The Heart of our Work

“ steadfast, immovable, always abounding in the work of the Lord, knowing that in the Lord your labour is not in vain” (1 Corinthians 15:58 ESV).

The Heart of our Work

In different seasons of life we are called to do different things: raise children, keep homes, look after others, study Scripture, carve out time with the Lord and work long hours with little rest. We may do these things in a way that glorifies God, or we may not, but on the outside it can look the same.

So, what makes our day-to-day activities Christ-exalting? The answer lies at the hidden root of our behaviour - our motives. Motive is a tricky thing to examine honestly, but is laid bare to us by the way we respond when our efforts fail. It is seen: when my child rebels and I’m embarrassed because I’m conscious people are watching; in my response when an unexpected visitor is announced and my home is wearing the ravages of four boys; or when I have made a mistake that is plain for others to see. The key factor in all of these situations is the presence of other people; the fear of my capabilities being judged by those around me.

The human heart craves admiration and approval from its peers, so we set up a mental (and what we hope is achievable) list of what a godly person looks like. It’s a stereotype of godliness that ties our righteousness to our performance. I think, if I do x, y and z, I am a good mother, wife, I make my performance, and not Christ’s death on the cross, the standard-bearer for my righteousness. My home, my children, my busyness, are all evidences of my godliness, aren’t they?

When we dig deep and acknowledge the subtle desires of our hearts, we realise that we have feared men more than we have feared God, that our delight has been in other people’s approval of our external performance and not in bringing glory to Him. We have thought that delicious meals, tidy homes and well-behaved children will prove that we are godly but, when things fall apart, we are crushed under the failure to meet the standard that we set. When things go wrong and we respond in frustration or embarrassment, it is not worship of God that is taking place, it’s worship of ourselves; it is not God’s glory we are looking for, it’s our own; it is not His word that is our guide, it’s the opinion of our neighbours.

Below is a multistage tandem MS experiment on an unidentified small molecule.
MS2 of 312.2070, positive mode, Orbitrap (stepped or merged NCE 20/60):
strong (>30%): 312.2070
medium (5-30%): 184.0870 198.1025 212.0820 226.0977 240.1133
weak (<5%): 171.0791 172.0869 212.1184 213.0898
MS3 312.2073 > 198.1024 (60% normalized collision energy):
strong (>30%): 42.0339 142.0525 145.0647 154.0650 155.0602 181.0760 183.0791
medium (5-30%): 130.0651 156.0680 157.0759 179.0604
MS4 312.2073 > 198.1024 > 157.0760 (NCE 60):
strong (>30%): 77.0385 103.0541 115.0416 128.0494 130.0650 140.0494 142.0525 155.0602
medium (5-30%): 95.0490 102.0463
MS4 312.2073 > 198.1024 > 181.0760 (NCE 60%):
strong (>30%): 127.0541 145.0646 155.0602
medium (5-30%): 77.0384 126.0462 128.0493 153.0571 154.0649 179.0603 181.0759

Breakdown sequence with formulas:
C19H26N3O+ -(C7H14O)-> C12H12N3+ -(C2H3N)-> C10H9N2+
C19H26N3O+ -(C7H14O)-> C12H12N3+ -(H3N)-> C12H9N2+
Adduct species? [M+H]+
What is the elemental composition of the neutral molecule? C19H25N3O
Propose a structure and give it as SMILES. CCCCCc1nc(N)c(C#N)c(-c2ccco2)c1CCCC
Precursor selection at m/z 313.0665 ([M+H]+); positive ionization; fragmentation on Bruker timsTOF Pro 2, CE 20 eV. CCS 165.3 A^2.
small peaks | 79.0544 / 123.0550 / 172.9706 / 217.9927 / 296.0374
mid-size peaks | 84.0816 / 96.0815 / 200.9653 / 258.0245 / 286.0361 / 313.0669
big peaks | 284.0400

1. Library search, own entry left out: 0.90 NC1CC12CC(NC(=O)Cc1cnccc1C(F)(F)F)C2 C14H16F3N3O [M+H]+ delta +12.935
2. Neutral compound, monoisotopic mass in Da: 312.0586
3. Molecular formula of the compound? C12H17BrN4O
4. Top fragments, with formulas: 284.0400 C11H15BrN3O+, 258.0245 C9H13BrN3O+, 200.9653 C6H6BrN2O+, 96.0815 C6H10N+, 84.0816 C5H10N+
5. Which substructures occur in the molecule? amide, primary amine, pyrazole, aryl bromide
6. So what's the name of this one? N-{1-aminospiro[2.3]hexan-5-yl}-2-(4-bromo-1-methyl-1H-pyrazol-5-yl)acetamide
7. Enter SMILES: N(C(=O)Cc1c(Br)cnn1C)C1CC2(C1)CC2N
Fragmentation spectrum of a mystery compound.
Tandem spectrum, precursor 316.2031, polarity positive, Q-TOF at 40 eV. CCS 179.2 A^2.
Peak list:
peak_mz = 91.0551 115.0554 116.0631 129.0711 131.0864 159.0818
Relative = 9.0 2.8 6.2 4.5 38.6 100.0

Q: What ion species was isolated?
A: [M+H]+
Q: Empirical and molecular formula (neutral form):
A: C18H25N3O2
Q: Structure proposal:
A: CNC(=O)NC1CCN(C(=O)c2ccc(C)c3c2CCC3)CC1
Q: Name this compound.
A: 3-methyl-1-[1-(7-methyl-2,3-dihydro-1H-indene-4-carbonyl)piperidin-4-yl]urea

Whilst in prayer with the Father, the Lord Jesus “lifted up His eyes to heaven and said... ‘I have glorified You on the earth. I have finished the work which You have given me to do’” (John 17:4 emphasis mine). Christ set the example for believers of obedience to the Master in daily work. We are called to serve God, just as Christ did. We are exhorted to “present [our] bodies a living sacrifice” as He did before us (Romans 12:1). Paul also reminds us, “You are not your own, for you were bought with a price. So glorify God in your body” (1 Corinthians 6:19-20 ESV, emphasis mine). And again, “For we are His workmanship, created in Christ Jesus for good works…that we should walk in them” (Ephesians 2:10 ESV). Our labour is for our Master who has purchased us at great cost and chosen us for work He has prepared for us to do.

Our days might still consist of raising children, keeping our home, getting involved in the work of the local church, teaching, serving and being hospitable, but the motive of our heart is everything. Let us endeavour to honour Him through the hours and minutes of each day. Let us lift any praise as a gift to Him, remembering that even the breath we breathe is a gift of grace, and let us live in the good of that grace, treating even the messes, failures and tantrums as opportunities from God to be used for His glory. Yes, we absolutely should pursue excellence in whatever He calls us to, but for His glory alone.

“So, whether you eat or drink, or whatever you do, do all to the glory of God” (1 Corinthians 10:31).